Unlike other European cities, Graz feels like a “lived-in” town. On any given day, you might run into people sprinting to catch the morning tram, anemic university boys drinking white wine, or women in hijabs babysitting tow-headed children. On the morning of the Corpus Christi Procession, I heard the Ride of the Valkyries blasting from an open window.
Modern art crops up in the most unexpected places in Graz.
The avant garde Augarten Hotel Art & Design may not be in the flossiest of locations, but it has friendly staff, intriguing garden sculptures, and the best restaurant in Graz. Magnolia is open Monday to Friday, 12 – 2 p.m. and 6 – 10 p.m. Special menus can run to 4-5 courses + “gifts from the kitchen”. Reservations are required.
The forest-farmer poet of Styria, Peter Rosegger was the eldest son of a large peasant family in the village of Alpl (present-day Krieglach). Life in a 19th century Austrian farming community was beautiful but tough. Prone to illness and limited to the lessons of a wandering teacher, Rosegger was forced to apprentice himself to a traveling tailor at the age of 17.
But he could still read, write, and submit his work. Recognizing Rosegger’s homespun talent, a publisher sponsored the young man to attend the Akademie für Handel und Industrie (“Academy for Trade and Industries”) in Graz. Instead of studying, he used the time to gain friends and sponsors, eventually producing a variety of poems and books on his beloved Styria.
Over the course of his career, Rosegger became an honorary citizen of Graz and Vienna, an honorary doctor of numerous universities, and the recipient of the Franz-Joseph-medal. His near-miss with the Nobel Price for Literature in 1913 (Rabindranath Tagore won) still rankles with some Austrians. Rosegger died in the last year of World War One amongst the woods of the Styrian Alps.
Extract from The Forest Farm
“I always say that the world is becoming too small. There is no room left for hermits.
“I frequently receive enquiries, from correspondents abroad, for cool summer resorts,—for nature resorts. Would I please—so runs the request—suggest a corner in the Alps where they will find clean rooms and good food in a farm-house kept by simple, kindly people.
“Added conditions: no railway, no telegraph, no post, no newspapers. A place where they can feel safe from meeting English people or people from Berlin and—forgive the imputation—Vienna. They want to have nothing but woods and fields around them, and, oblivious of all town luxuries and refinements, at least for a few weeks to bathe body and soul in the dew of a primitive life. This is the wish which—O curious sign of the times!—grows ever louder and louder. Is the return to nature, yearned for by the poets, at last beginning in earnest?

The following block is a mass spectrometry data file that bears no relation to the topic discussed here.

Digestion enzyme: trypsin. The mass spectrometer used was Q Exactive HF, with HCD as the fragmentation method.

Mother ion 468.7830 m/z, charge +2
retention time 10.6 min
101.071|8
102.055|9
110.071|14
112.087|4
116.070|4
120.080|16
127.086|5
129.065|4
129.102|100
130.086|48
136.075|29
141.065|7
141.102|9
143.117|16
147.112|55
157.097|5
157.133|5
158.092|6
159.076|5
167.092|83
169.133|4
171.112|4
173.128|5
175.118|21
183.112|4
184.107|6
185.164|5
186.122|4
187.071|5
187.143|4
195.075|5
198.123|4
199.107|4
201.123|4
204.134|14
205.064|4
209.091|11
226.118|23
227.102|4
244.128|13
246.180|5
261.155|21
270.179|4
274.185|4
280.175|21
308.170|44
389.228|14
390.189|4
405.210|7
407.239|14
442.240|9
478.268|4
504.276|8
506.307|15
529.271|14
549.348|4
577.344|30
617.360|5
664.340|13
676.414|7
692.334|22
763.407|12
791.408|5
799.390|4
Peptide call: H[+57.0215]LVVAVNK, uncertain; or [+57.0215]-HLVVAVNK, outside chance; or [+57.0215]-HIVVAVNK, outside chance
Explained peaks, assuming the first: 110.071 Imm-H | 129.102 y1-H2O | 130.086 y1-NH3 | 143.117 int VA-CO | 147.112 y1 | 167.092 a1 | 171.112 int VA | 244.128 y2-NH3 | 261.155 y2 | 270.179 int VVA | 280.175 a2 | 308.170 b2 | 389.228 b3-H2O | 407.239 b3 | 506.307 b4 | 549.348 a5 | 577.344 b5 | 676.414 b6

“If only the company-promoters do not seize upon this need and found a colony for hermits! It is not so easy to recover nature once wantonly deserted. Our alps contain no valley, however secluded, into which artificial wines and brandy and American meat-extracts and cigars have not by this time made their way, in which the fences are bare of railway timetables and mineral-water posters and upon which some News of the Day or other does not force its huge weekly doses of ‘culture’ and ‘information.'”
Auch der andre, der bist du (The Other, Too, Is You)
Was die Erde mir geliehen,
Fordert sie schon jetzt zurück.
Naht sich, mir vom Leib zu ziehen
Sanft entwindend Stück für Stück.
What the Earth to me entrusted
she’s already urging back;
draws in close to wrest withdrawals,
gently claiming bit by bit.
Like the Hungarian State Opera House, Graz’s Opernhaus (“Opera House”) was built at the tail end of the 19th century – a time when the strains of the Blue Danube saturated every café in town.
But while the Hungarians indulged in Renaissance excess, Graz plumped for Austrian values. The city instructed the firm of Fellner & Helmer to create a theater that was in keeping with the work of the Baroque master, Fischer von Erlach. Although Fischer von Erlach’s work in his hometown was limited to decorating the interior of the Mausoleum, he was still a hometown hero who had made it big in Vienna.
Fellner & Helmer toed the line, and the Neo-Baroque building opened in 1899 with a production of Schiller’s drama, Wilhelm Tell. This was quickly followed by Wagner’s Lohengrin. Gradually, plays moved to venues such as the Schauspielhaus and music stayed behind.
The Opernhaus was hit by bombs in World War Two, and lost its original portico and façade. The interior was spared. It was repaired, re-opened, and – eventually – updated. Today, it is the second largest opera house in Austria (after the Staatsoper in Vienna) and seats 1,800 patrons. Some of whom, I can only assume, are Andrew Lloyd Webber fans.